GS: That’s the classic virgin-whore dichotomy. When I was growing up, girls were good or bad. It was very important that you stayed, at least in the public view—the neighborhood view—a good girl. If not, you were fair game. If you got raped or—as in one case that I remember, a girl was locked in a garage and gangbanged by who knows how many people—it was her fault, and her family had to move from the neighborhood. This has changed, though; it’s possible for a woman now to be sexual and not be condemned.
NY: I think of the seventies as this era of freewheeling promiscuity.
GS: But I wasn’t young in the seventies. The problem with the sixties was that because it was pre–women’s liberation its goal seemed to be to make more women sexually available to men. It wasn’t about autonomy for women’s desires, it was about, as in the war slogan, “Women say yes to men who say no.” In the first issue of Ms., we had the article “The Sexual Revolution Wasn’t Our War,” because it was not a revolution for women, it was a revolution for men.
SH: I know women in their thirties who’ve been celibate for years, because they were so promiscuous in their twenties and we went through the booty-call nineties. Because in the nineties you had the sense that you could sleep with anyone you wanted, and we thought we knew enough about safe sex. And there wasn’t any reference to the emotional reality of sharing yourself with people you didn’t trust. Some of my friends are able to make the distinction between love and sex. And they go to parties and really enjoy being in New York City. They have their mad money, so if you get mad at the guy, you got cab money home.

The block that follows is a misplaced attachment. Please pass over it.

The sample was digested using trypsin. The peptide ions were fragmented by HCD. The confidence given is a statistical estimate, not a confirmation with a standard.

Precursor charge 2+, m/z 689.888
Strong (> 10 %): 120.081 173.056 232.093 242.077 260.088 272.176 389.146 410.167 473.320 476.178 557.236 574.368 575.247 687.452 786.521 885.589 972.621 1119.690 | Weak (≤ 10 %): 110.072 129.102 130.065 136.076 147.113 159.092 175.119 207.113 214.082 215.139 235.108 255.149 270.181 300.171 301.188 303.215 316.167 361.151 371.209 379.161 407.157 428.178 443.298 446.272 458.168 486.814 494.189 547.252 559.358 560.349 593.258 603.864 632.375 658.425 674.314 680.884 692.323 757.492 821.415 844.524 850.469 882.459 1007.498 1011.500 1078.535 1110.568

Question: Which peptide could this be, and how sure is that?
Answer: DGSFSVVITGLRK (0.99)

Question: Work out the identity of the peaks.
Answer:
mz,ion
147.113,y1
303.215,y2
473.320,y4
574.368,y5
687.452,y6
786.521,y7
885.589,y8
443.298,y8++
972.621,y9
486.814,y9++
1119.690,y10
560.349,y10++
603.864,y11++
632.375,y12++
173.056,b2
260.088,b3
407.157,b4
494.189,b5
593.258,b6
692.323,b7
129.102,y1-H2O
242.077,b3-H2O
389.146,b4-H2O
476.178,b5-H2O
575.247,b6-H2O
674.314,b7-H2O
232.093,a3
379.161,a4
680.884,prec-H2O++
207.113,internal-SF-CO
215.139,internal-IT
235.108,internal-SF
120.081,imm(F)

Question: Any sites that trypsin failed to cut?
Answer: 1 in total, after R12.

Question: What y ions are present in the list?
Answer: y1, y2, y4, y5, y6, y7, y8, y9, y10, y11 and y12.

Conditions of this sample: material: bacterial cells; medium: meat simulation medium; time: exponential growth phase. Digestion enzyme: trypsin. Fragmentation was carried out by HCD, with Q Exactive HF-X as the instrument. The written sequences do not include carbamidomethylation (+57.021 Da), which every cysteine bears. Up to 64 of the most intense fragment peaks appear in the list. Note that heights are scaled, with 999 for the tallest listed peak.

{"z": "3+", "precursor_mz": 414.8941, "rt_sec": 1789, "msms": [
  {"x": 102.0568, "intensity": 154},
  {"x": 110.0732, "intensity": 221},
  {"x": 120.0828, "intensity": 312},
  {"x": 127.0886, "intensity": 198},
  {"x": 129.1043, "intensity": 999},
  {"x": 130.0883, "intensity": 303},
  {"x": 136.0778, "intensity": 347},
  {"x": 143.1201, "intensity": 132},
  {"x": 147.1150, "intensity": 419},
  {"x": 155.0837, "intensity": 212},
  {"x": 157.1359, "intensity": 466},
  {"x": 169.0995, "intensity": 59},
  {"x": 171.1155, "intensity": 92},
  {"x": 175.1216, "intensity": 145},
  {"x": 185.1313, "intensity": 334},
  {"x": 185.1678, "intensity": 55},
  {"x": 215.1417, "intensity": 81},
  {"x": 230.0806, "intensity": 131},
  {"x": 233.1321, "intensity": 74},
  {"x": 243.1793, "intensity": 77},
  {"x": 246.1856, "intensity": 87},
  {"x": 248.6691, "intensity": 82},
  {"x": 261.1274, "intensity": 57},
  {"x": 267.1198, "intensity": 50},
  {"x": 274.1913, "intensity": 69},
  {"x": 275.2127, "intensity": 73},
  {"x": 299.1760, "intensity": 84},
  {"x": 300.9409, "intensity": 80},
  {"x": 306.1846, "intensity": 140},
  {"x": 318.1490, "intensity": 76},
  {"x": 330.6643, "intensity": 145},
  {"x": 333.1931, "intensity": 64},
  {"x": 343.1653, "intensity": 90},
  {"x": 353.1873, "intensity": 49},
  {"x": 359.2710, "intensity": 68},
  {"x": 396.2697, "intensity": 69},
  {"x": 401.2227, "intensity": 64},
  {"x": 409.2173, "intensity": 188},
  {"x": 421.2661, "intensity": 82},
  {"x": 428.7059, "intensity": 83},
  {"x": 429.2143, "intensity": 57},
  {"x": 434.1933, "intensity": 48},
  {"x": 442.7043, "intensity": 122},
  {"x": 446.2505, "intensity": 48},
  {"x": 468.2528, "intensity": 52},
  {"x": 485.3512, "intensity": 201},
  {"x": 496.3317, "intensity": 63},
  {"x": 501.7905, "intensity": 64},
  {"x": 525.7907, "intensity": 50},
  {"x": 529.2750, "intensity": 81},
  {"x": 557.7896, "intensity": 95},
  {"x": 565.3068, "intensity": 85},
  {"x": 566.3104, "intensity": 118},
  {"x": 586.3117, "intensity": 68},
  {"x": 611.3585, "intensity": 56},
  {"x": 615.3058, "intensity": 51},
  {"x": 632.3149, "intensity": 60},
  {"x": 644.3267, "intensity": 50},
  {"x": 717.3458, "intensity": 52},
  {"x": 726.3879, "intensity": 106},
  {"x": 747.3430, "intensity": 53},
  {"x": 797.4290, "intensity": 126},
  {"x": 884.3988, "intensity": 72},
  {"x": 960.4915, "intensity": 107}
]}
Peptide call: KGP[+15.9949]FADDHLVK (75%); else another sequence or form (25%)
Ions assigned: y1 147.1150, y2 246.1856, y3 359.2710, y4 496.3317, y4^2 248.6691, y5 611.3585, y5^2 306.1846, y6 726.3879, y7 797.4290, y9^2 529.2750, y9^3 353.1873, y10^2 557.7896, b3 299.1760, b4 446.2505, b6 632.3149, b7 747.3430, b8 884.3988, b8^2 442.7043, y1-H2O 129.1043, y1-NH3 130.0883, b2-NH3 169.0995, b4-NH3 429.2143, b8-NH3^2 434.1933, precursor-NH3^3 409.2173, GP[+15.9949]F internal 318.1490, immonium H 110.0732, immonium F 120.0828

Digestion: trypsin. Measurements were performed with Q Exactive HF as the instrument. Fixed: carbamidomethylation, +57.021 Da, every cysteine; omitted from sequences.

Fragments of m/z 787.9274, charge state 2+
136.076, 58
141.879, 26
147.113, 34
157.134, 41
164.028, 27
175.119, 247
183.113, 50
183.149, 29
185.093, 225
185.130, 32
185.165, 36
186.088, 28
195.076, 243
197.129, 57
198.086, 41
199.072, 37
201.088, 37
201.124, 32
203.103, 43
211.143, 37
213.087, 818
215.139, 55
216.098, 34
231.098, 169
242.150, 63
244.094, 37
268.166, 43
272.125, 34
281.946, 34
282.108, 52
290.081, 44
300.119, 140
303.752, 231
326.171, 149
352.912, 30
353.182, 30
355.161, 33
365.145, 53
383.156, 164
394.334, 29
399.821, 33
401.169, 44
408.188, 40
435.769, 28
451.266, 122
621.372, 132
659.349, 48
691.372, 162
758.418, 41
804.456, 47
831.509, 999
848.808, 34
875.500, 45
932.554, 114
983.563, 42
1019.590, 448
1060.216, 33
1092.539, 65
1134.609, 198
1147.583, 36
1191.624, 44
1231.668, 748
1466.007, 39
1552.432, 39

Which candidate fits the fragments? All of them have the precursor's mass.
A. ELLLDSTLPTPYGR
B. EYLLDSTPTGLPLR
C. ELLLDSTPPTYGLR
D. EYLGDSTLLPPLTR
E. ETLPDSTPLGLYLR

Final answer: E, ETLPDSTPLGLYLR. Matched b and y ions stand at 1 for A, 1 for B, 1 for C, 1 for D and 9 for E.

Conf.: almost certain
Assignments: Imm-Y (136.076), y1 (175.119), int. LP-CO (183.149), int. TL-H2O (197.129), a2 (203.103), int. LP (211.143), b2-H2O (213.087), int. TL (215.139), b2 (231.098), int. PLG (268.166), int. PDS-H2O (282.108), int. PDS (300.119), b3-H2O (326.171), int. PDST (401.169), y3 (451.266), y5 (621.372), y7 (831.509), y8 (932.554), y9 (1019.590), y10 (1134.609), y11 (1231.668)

GS: Yeah, mad money was certainly part of my growing up. Enough to get home. It was the same principle.
NY: What were office politics like when there were fewer women, Gloria?
GS: At New York Magazine, I felt it was my job to—they were nice guys, but it was my job to keep a good working relationship without going to bed with them or hurting their egos. The term sexual harassment didn’t exist yet. But it was fun because they were smart, good people. And they did change their attitudes. Jimmy Breslin in the beginning was skeptical about women freelancers. He said, “Ah, there’s too many girls here. It’s because we don’t pay enough.” But he gradually changed and became my friend, which meant he would call me up at three in the morning and say, “What’s doing? Come and meet me at the bar.”
SH: We have a name for that kind of friend, girl!